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Catholic World News News Feature

Azerbaijan's Few Catholics Ready to Greet Pope May 21, 2002

AZERBAIJAN, May 21, 02 ( -- This week Pope John Paul II visits Azerbaijan, a state whose traditional mainstream faith is Islam. Although a small Catholic presence was established there by Polish political deportees in the 1790s, the present Catholic community numbers only 130.

The pastor, Father Josif Daniil, is himself a Belgian of Slavic descent. In describing his parish, he told an interviewer from the Baku newspaper, Ekho), "more than half are foreigners, mainly diplomats and employees of oil companies."

Why should the Pope visit so tiny a community? According to Father Daniil, the most important reason is that Pope John Paul II has already visited Armenia (last year, for the 1700th anniversary of Christianity there). Since Armenia and Azerbaijan are currently at loggerheads over Nagorno-Karabakh-– a mountainous province which for the past 80 years has been ruled by Azerbaijan, but which has a predominantly Armenian population. When the Soviet Union began to disintegrate, war broke out between Armenia and Azerbaijan, and although for several years there has been an uneasy armistice, no formal resolution of the dispute has been reached. The papal visit, Father Daniil explained, is intended to "pre-empt speculation" that the Pope might be "tilting" toward the Armenian claim over Nagorno-Karabakh-- to demonstrate his impartiality.

The situation is thus somewhat similar to that of 1982, when the Pope’s long-planned visit to the United Kingdom took place in the closing days of the UK-Argentina war over the Falklands Islands, and a papal visit to Argentina was hastily arranged immediately afterward.

Significantly, the Pope was invited to Azerbaijan not by the Catholic community or the representative of any other faith, but by the Azerbaijani President, Heydar Aliyev, who sees the visit as a matter of major state importance. The Pope's trip, he stresses, will undoubtedly raise the standing of Azerbaijan in the international community, as well as perhaps easing the way toward a settlement of the Nagorno-Karabakh dispute.

Religious leaders in Azerbaijan have taken a different attitude toward the Pope's impending arrival. Islamic leaders have been ambivalent at best. The local head of the main Christian group in the country, Russian Orthodox Bishop Aleksandr of 'Baku and the Caspian region,' is actively opposed to the visit. The Orthodox prelate, echoing the criticism of Vatican that has been put forward frequently by the Moscow Patriarchate, sees the visit as yet another example of Vatican "intrusion" into the lands of the former Soviet Union. Bishop Aleksandr has stated that he and other Orthodox clerics would meet the Pope only if President Aliyev said their participation was absolutely necessary.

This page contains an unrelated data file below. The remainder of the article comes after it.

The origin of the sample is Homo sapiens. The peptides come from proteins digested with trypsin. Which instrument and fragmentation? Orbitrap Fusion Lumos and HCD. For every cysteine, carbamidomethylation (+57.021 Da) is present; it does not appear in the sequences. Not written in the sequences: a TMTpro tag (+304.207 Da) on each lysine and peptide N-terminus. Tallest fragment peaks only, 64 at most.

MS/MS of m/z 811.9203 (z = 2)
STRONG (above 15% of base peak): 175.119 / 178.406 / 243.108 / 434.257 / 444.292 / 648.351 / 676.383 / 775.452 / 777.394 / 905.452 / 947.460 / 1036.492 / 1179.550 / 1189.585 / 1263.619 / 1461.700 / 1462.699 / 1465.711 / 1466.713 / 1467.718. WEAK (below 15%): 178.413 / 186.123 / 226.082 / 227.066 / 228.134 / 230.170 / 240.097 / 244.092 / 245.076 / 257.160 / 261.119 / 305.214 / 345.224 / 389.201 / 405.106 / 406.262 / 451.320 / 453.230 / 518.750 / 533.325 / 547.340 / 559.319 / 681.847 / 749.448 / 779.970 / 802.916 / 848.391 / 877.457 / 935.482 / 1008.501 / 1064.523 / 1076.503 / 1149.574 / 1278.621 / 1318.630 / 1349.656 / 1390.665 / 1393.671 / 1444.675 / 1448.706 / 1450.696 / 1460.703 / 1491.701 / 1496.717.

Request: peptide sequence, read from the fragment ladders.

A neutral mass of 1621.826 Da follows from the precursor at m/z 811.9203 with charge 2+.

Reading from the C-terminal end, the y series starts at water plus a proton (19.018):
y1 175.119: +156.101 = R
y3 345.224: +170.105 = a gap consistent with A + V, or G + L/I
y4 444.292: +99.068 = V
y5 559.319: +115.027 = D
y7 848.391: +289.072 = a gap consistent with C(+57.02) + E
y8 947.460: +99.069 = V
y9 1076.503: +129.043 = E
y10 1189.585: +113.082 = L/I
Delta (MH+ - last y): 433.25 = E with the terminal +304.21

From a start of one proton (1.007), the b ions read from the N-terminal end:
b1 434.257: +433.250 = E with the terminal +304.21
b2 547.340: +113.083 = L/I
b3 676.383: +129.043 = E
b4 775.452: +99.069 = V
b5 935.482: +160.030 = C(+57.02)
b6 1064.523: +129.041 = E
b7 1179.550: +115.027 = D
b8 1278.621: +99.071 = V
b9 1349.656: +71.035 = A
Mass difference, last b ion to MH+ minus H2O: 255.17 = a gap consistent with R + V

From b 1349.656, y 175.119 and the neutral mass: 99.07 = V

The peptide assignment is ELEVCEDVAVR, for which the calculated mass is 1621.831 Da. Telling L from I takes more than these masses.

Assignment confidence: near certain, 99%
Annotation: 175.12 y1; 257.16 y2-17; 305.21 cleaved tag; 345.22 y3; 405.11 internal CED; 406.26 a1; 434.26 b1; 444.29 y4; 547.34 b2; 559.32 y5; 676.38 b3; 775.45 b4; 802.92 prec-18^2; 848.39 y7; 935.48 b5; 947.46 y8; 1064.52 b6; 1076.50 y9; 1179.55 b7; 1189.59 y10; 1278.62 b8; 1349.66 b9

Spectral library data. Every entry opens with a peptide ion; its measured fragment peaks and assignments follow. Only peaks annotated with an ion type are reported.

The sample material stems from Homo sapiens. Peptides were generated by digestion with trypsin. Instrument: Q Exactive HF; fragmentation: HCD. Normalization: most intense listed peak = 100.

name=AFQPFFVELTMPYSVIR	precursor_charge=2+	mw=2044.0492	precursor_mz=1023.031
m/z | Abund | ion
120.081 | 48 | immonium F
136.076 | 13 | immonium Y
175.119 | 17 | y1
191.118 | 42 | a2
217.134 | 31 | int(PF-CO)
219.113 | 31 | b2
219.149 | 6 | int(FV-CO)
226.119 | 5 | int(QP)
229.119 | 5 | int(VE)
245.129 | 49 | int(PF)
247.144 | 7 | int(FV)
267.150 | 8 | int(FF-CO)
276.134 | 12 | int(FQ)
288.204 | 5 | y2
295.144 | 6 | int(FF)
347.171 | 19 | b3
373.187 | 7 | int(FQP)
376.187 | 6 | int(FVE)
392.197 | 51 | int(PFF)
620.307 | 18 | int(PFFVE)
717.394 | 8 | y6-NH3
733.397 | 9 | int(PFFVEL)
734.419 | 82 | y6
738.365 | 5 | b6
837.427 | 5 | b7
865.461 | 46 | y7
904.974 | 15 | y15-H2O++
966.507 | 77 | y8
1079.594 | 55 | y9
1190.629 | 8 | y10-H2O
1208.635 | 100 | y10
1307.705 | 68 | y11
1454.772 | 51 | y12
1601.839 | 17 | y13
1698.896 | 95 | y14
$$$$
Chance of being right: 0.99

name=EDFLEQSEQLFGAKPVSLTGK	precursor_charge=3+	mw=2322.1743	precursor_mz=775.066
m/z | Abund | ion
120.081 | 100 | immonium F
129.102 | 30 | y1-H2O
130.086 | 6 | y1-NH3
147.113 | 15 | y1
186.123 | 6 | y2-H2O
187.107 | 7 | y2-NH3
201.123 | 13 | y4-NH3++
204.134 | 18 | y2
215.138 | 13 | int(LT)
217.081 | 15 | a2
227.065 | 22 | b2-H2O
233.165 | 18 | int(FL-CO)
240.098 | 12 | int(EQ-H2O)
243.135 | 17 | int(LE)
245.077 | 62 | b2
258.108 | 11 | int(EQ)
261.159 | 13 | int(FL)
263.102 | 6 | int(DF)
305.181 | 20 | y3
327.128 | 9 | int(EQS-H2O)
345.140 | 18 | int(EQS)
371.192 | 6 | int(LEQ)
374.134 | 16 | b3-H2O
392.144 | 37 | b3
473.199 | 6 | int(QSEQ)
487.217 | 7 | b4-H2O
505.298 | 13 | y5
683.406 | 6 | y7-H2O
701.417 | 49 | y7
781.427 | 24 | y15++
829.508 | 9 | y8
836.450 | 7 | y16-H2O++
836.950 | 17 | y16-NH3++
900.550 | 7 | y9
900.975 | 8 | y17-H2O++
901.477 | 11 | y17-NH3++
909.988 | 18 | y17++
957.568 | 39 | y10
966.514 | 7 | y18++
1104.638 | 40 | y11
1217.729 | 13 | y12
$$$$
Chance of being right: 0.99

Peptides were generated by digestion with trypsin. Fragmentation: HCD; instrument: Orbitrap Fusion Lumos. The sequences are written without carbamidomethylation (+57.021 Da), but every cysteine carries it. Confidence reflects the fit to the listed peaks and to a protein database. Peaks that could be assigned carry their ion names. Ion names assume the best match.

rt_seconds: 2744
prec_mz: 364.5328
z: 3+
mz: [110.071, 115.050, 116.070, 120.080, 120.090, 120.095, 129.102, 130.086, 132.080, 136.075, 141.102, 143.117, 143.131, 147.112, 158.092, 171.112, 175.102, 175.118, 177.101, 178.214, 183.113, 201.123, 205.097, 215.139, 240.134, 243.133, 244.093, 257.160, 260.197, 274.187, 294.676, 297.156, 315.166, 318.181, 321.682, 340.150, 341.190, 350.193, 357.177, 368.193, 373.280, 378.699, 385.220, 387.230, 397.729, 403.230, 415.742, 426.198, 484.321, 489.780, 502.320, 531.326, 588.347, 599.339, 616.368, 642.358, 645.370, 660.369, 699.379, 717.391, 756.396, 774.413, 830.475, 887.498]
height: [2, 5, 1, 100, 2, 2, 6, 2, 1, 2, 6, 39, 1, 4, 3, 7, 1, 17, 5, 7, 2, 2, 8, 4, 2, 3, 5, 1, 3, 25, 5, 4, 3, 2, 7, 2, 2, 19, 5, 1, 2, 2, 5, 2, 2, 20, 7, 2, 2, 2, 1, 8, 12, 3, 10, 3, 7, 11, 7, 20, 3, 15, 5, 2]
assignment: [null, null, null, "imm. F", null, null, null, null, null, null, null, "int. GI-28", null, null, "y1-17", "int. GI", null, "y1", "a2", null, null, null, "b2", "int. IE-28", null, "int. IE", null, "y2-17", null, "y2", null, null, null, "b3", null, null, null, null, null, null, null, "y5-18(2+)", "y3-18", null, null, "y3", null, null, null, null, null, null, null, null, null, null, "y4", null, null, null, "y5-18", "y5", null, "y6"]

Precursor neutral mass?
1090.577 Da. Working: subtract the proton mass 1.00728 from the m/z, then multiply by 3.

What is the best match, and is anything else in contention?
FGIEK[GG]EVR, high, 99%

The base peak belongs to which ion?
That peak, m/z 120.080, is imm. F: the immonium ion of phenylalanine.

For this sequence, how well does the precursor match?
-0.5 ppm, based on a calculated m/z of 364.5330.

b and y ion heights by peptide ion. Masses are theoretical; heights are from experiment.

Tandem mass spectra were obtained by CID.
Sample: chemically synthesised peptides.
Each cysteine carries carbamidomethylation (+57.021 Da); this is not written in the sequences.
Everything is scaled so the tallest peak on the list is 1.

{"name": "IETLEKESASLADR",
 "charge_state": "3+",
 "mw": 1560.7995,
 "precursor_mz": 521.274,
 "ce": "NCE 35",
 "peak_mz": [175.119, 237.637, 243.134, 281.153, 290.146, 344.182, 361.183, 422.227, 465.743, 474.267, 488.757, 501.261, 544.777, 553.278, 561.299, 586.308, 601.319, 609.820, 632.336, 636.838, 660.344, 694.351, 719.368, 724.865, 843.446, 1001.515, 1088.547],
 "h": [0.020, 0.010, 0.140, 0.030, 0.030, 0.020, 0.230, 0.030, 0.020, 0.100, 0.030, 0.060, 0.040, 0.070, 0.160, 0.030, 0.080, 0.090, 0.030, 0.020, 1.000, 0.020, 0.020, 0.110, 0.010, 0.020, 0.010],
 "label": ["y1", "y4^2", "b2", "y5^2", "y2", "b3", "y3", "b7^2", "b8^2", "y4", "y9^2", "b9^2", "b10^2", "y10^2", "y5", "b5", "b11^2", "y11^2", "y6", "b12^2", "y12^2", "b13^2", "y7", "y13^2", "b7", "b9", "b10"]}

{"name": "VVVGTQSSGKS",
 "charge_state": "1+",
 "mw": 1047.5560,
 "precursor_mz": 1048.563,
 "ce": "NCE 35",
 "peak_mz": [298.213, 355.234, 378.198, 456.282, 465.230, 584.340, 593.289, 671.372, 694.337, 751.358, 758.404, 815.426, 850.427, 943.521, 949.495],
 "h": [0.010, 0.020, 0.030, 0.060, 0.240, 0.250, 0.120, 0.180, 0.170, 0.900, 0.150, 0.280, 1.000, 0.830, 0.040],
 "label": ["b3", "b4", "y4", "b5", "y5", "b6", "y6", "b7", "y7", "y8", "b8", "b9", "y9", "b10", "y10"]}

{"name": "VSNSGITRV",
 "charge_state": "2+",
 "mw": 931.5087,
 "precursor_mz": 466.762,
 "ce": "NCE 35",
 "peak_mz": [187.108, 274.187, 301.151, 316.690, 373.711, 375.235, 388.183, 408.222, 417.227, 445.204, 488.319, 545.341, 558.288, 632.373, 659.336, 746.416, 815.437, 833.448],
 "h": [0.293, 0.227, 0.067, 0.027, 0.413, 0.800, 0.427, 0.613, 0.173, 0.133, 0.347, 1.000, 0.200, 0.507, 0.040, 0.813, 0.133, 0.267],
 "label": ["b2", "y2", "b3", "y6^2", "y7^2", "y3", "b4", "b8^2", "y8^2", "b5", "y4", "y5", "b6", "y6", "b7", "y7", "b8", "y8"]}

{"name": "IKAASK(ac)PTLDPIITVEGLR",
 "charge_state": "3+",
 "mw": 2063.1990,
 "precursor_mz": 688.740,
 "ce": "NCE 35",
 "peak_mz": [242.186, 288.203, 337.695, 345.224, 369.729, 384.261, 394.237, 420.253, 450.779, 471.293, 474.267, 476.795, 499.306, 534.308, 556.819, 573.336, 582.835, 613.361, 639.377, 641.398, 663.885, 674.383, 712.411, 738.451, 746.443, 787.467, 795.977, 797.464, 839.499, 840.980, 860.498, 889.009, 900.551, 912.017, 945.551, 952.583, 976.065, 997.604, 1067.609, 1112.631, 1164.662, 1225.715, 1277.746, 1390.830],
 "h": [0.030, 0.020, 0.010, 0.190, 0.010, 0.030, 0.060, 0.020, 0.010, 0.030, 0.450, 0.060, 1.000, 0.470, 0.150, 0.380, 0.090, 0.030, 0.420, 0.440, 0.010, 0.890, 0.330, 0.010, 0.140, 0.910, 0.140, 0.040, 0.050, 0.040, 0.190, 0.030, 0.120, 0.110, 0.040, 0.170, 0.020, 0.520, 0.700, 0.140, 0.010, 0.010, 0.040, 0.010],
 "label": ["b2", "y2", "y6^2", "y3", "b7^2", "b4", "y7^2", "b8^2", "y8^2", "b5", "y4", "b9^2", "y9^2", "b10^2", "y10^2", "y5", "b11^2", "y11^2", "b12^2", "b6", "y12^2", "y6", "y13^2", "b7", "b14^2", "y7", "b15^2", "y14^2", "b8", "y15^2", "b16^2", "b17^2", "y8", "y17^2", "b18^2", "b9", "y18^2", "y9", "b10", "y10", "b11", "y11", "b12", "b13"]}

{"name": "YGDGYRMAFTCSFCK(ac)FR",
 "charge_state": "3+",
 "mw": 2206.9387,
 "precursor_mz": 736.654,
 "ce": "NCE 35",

According to Father Daniil, the papal visit has another purpose: to recognize the tolerance of the Azerbaijani government toward other faiths-- a tolerance that, he said, arises both from the "mentality of our nation" and the policies of President Aliyev. The latter statement touches a sensitive issue. In recent months, the Azerbaijani government has obliged all religious groups and organizations in the country to renew their legal registration. A few groups-– including both Muslim and Christian groups-- have run into difficulties, and have attracted the attention of international human-rights organizations. However, the Azerbaijani authorities maintain that this is not a matter of religious discrimination, but simply of groups whose ideas and activities pose a threat to civil peace and public order.

As yet another reason for the Pope's interest in the small country, Father Daniil points out that Azerbaijan is situated in the Caucasus "at the crossroads between East and West, North and South." The country occupies a highly strategic position, and can act as "something like a bridge of peace." Azerbaijan, the Catholic pastor added, can "give a positive impulse to neighboring countries, which are faced with the threat of extremism."

Because of the tiny number of Catholics of Azerbaijan, the papal visit will be conducted on a radically reduced scale in comparison, in comparison with many other papal trips. The Church owns no premises suitable for the accommodation of an elderly invalid who has just made a long and tiring journey; the Pope will be accommodated in a Baku hotel-- marking the first time that the Pontiff has ever stayed in something other than a religious house. And when he celebrates Mass for the public, it will be not in the usual huge stadium, but in an indoor arena. The liturgical celebration is expected to attract a congregation of about 5,000, including a substantial number of Catholics visiting from other countries for the occasion.